The top U.S. Senate Republican struggled on Wednesday to salvage major health-care legislation sought by President Donald Trump, meeting privately with a parade of skeptical senators as critics within the party urged substantial changes.
Republican leaders hope to agree on changes to the legislation by Friday so lawmakers can take it up after next week's Independence Day recess. Senate Majority Leader Mitch McConnell on Tuesday abandoned plans to seek passage of it this week because Republicans did not have 50 votes to pass the bill.
For seven years, Republicans have led a quest to undo the 2010 law known as Obamacare, Democratic former President Barack Obama's signature legislative achievement. Trump made dismantling it a top campaign promise during last year's presidential campaign but policy differences within the party have raised doubts Republicans can achieve a repeal.
Democrats have unified against the bill and Republicans control the Senate by a slim 52-48 margin, which means McConnell can afford to lose only two Republicans. So far at least 10 — including moderates and hard-line conservatives — have expressed opposition to the current bill, although some indicated they would vote for it with certain changes.
McConnell, with his reputation as a strategist on the line, met with a procession of Republican senators in his office on Wednesday. John Cornyn, the No. 2 Senate Republican, said party leaders will talk to every Republican senator who has concerns about the bill or is undecided.
The House of Representatives passed its healthcare bill last month, only after striking a balance between the center of the party and the right wing. Now McConnell must find a similar sweet spot.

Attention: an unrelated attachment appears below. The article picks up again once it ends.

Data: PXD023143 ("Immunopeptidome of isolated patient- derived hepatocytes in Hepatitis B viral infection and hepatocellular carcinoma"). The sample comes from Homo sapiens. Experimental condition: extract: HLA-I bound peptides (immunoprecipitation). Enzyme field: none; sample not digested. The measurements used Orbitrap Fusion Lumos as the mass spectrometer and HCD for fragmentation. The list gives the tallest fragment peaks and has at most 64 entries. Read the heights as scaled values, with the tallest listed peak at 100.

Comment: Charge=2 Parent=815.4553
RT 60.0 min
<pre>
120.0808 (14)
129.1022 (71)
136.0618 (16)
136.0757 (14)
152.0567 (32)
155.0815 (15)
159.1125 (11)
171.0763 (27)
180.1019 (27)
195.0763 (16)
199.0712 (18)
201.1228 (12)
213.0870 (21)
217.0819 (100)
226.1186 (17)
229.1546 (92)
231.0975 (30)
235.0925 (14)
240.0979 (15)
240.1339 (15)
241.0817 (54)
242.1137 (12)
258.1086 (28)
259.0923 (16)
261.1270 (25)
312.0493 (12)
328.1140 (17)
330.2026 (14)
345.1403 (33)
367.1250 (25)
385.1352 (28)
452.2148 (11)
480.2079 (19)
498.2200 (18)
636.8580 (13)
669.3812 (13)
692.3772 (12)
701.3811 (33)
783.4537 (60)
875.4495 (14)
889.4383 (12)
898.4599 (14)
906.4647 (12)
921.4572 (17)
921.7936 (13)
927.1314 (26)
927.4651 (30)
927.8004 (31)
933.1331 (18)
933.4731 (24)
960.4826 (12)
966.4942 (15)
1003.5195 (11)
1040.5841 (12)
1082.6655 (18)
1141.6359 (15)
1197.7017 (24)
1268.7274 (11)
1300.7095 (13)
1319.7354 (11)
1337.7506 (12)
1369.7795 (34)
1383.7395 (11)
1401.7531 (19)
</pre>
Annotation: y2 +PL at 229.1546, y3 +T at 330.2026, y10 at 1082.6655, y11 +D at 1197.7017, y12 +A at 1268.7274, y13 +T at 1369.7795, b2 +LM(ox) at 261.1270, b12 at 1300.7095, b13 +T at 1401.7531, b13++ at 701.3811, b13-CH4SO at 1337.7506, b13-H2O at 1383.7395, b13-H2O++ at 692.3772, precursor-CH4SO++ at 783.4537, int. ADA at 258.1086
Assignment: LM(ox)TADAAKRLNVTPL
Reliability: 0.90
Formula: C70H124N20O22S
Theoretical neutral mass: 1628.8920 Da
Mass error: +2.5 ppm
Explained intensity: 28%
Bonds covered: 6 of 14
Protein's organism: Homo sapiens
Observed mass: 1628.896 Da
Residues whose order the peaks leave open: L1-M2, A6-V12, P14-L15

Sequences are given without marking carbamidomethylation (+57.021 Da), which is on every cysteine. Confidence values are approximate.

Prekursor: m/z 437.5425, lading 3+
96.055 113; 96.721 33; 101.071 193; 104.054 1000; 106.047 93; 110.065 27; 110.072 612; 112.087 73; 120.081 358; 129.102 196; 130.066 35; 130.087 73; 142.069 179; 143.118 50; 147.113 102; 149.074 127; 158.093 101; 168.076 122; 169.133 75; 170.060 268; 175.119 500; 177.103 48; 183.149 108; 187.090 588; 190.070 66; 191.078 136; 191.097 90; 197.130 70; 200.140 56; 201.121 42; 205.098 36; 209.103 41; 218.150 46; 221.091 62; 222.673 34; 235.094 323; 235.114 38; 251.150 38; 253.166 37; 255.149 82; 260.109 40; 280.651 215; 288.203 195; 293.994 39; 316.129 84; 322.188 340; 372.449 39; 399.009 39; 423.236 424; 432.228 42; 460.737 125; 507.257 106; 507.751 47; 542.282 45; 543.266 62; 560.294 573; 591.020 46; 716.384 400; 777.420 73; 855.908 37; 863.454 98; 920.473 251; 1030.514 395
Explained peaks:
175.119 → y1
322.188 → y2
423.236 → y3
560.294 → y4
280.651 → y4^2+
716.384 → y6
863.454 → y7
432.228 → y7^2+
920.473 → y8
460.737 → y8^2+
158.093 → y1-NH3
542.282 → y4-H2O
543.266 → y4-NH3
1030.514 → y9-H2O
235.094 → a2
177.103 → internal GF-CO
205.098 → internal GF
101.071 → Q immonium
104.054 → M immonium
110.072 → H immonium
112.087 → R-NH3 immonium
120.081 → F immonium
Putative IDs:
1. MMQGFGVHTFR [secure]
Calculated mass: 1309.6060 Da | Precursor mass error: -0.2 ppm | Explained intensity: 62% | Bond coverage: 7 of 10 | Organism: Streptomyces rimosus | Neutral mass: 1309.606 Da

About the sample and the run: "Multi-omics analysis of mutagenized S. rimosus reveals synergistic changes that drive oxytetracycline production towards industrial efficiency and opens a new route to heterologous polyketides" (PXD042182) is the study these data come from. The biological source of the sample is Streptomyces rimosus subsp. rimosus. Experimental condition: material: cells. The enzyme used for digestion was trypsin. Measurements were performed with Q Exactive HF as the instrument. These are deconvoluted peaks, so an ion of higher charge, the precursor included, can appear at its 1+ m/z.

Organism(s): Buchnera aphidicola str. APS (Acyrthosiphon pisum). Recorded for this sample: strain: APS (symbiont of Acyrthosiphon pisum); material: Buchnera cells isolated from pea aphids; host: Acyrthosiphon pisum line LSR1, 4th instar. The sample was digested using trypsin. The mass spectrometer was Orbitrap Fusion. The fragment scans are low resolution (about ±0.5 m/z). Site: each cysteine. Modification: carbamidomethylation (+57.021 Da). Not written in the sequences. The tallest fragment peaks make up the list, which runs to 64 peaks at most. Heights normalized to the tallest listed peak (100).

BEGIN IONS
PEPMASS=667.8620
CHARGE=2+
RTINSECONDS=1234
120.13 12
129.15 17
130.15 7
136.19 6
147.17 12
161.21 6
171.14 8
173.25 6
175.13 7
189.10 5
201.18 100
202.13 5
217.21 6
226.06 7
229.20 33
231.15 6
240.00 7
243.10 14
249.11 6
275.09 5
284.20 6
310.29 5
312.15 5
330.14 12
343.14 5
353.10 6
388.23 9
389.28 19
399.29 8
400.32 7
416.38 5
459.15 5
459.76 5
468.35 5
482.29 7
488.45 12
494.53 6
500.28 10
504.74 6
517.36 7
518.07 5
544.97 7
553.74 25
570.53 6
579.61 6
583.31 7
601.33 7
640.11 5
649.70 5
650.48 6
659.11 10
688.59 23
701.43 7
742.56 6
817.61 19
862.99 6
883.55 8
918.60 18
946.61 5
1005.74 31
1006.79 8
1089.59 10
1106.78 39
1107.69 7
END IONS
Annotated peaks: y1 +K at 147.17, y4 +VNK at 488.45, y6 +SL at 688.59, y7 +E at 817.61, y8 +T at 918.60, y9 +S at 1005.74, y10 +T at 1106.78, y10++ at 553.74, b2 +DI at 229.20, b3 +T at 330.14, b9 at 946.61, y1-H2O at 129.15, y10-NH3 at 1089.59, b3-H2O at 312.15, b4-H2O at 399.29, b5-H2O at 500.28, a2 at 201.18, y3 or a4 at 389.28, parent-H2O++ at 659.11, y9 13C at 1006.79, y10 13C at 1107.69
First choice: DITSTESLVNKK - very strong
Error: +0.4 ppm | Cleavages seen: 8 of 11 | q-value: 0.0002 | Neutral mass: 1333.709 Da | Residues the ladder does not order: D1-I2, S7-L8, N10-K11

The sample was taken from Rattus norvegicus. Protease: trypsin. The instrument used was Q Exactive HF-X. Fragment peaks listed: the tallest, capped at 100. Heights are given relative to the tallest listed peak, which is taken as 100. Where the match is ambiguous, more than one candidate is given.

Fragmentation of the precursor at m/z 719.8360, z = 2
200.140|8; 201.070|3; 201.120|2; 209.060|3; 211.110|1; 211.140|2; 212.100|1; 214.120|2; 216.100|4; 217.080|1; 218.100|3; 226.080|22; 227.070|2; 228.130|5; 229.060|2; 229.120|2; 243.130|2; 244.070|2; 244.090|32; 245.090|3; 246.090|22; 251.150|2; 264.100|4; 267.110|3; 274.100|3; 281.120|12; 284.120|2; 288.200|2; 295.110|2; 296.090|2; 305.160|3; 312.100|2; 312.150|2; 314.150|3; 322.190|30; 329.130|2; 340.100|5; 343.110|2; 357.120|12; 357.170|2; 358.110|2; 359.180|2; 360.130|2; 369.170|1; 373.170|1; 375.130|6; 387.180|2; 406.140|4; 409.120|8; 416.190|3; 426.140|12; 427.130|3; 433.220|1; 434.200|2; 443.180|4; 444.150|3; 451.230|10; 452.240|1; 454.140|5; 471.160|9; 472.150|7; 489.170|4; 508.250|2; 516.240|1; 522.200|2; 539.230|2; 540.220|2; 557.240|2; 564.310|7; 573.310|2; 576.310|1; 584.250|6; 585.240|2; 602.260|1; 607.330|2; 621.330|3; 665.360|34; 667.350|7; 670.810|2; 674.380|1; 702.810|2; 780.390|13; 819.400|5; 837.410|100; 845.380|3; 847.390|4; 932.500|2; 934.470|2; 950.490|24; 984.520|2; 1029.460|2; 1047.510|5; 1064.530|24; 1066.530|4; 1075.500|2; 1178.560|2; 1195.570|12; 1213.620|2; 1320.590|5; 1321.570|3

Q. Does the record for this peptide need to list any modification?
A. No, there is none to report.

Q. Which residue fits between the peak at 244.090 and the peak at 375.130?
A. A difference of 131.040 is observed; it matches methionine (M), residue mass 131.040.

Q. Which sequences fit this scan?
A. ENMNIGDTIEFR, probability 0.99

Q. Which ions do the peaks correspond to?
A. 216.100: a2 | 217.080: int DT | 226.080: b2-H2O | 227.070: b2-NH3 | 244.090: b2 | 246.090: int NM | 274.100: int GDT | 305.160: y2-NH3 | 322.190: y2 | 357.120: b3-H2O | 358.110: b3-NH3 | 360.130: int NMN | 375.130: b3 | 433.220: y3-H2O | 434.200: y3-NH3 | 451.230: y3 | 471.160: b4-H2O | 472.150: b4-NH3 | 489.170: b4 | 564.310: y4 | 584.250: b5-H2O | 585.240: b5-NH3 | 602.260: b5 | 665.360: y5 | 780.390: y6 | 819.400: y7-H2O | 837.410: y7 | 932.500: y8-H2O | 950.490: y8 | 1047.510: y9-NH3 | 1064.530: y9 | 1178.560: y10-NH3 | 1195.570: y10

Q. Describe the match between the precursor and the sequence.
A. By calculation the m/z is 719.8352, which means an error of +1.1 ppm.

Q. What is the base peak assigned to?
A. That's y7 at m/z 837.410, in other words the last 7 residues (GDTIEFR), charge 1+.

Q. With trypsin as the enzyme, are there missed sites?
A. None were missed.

During a lunch meeting on Wednesday Republicans made presentations on potential fixes. Senator Rand Paul called for jettisoning more parts of Obamacare to get conservatives on board.
Senator Mike Rounds suggested keeping a 3.8 percent Obamacare tax on high earners' investment income, which the current bill would eliminate. Rounds said the tax could pay for more Americans to receive the tax credits that help pay for health insurance.
Senator Bob Corker, who also supports keeping the tax, said one of the issues he was focused on was helping lower-income Americans pay for health plans.
"My sense is there's a good chance that issue and other issues people are trying to get addressed can be addressed," Corker told reporters.
Trump said the bill was moving along well and predicted a "great, great surprise" but did not elaborate.
Maine Senator Susan Collins, a moderate, said it would be "very difficult" to reach an agreement by Friday. Collins and other centrists were put off by the nonpartisan Congressional Budget Office's projection on Monday that 22 million people would lose medical insurance under the existing bill.
Finishing the legislation's revisions by Friday would be "optimal," Cornyn said, so the CBO can analyze the new version.
Even then, Democrats could mount a forceful resistance. They have repeatedly said they will not discuss a repeal but have expressed openness to negotiating improvements.
The Senate's top Democrat, Chuck Schumer, proposed Trump call all 100 senators to Blair House across the street from the White House to craft a bipartisan bill fixing Obamacare but Trump said did not think Schumer's offer was serious.
McConnell said Democrats had refused "to work with us in a serious way to comprehensively address Obamacare's failures in the seven years since they passed it."
The legislation has triggered protests at the Capitol and police said they arrested 40 people, including cancer survivors, on Wednesday for blocking Senate offices.
Obama's 2010 Affordable Care Act, which passed without Republican support, expanded health insurance coverage to some 20 million people but Republicans call it a costly government intrusion.
The Senate bill rolls back Obamacare's expansion of the Medicaid government insurance for the poor and cuts planned Medicaid spending starting in 2025. It also repeals most of Obamacare's taxes, ends a penalty for not obtaining insurance and overhauls subsidies that help people buy insurance with tax credits.